Name: Nate Davis
Position: Interior Offensive Line
While he hails from unheralded UNC-Charlotte, Nate Davis is a physically impressive interior line prospect with a pretty high ceiling for a mid-round talent.
Davis is built perfectly for an NFL guard. While he did play tackle in college, he is probably not tall or long enough to do so at the next level. He does, however, possess a solid frame with a good center-of-gravity for a player his height. Davis’ overall mass may come in a tick below desirable, but he certainly has enough to hold up to pro competition.
Power is Davis’ game. He is strong through his base, utilizing his leg drive to deliver blows and firing his legs to maintain push. When he needs to grab hold, he has the hand strength to maintain his grip inside. Each blow he delivers comes with intent. He follows through his blocks to finish opponents, his punches hit hard and he creates movement thanks to endless aggression. There are very few reps where Davis does not initiate contact and pick up an early advantage. Granted, much of his competition at Charlotte was of lesser caliber, but he showed the same consistent power against Tennessee.
Davis’ legs and strength are his greatest assets as he moves to the next level. On most one-on-one run downs, he explodes out of his stance, delivering the first shot. From there, he fires his legs and hips well to maintain leverage advantage, and his power takes him the rest of the way. See the below clip against Tennessee, how he is unsatisfied with merely holding his ground.
Davis creates movement play after play, whether he is at guard or tackle. He plays nasty and aggressive in gap and power schemes. As a zone blocker, he gets good angles off his quick first step and has enough length to manipulate his man. Davis shines when he gets into space. His quickness is impressive, allowing him to swallow up linebackers at the second level and pull with great effectiveness. While he may have to adjust to some of the more zone-heavy schemes in the NFL, his physical traits would indicate he can be successful in such offenses.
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While he has some lapses in technique, Davis’ quick feet and hands get him where he needs to be in pass pro. He has solid mirroring skills when he stays within himself, though his kick step does not cover quite as much ground as one would like. His punches are good and powerful, even with his relatively short arms. This area can also be a weakness of his, however, since he is occasionally wont to let his hands float low or outside, opening up his chest to the defender. While Davis’ balance is also pretty good, he does tend to over-commit at times. As such, defenders can bait him into opening up the edge or the across-face rush. You can see in the clip below from the Senior Bowl how Davis can get caught off balance, but then how he also has the drive and power to recover.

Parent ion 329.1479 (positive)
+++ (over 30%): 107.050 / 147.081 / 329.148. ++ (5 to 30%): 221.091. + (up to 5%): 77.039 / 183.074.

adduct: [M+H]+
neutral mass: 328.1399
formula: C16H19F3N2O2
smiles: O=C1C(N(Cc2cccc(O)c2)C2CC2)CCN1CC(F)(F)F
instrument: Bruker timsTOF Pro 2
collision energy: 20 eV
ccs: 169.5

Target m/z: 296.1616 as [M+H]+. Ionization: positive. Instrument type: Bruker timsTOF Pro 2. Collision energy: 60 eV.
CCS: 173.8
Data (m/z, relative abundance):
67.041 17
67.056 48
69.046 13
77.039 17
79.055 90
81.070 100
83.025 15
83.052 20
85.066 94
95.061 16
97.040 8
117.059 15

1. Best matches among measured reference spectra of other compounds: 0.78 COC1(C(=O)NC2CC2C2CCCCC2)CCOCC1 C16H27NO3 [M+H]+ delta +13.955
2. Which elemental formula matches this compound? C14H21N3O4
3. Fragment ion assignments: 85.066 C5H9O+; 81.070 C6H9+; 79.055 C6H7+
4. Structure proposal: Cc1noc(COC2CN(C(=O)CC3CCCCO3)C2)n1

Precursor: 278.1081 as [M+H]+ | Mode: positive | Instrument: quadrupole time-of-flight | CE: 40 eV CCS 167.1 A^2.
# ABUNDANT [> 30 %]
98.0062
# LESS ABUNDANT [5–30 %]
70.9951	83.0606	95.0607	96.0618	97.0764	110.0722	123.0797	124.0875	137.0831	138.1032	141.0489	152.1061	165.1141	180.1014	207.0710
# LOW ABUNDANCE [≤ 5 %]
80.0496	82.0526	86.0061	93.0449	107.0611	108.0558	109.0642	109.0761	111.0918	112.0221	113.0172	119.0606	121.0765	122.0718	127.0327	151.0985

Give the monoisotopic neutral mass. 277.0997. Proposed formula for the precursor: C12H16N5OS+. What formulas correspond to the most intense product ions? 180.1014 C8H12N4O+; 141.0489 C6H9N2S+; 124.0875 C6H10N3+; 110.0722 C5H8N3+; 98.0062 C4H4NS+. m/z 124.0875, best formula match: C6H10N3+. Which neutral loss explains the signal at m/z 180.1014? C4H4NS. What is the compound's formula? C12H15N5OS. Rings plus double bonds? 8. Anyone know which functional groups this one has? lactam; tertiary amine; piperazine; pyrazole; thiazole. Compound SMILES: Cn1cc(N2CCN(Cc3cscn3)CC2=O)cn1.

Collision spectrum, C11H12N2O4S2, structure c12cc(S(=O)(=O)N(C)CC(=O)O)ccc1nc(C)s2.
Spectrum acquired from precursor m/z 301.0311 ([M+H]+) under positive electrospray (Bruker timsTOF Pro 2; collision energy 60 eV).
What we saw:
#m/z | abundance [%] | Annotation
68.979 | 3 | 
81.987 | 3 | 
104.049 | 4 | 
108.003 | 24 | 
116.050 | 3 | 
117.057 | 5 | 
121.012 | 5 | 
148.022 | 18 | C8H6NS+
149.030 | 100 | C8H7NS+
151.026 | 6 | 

Overall, Davis has the physical traits one desires from their pass blockers. It is the inconsistency of technique, particularly with his footwork, that worries some evaluators. Some of that can perhaps be explained by his competition. Davis was generally quicker and more powerful than his opponents, so he could get away with fundamental lapses. Some good coaching can get him disciplined, as could commitment to one position. Davis moved in and out at Charlotte, and his work inside was stronger than outside. With development at guard exclusively, Davis has what it takes to be a strong pass blocker.
If we have said it once, we have said it a thousand times: the Vikings are offensive line-needy. While the middle rounds are not the most enticing way to rebuild an offensive line, there are plenty of teams that have constructed elite lines this way. Davis has the physical tools to be an early starter, once he has adapted to NFL speed and a full-time switch to guard. He will need coaching to shore up footwork and hand technique, but the raw traits are worth a strong look in round four or later. At worst, Davis would provide much needed depth, given the Vikings history of injuries along their line.
–Sam Smith is the Managing Editor for Full Press Coverage Vikings and Deputy Editor for Full Press NFL. Like and Follow @samc_smith.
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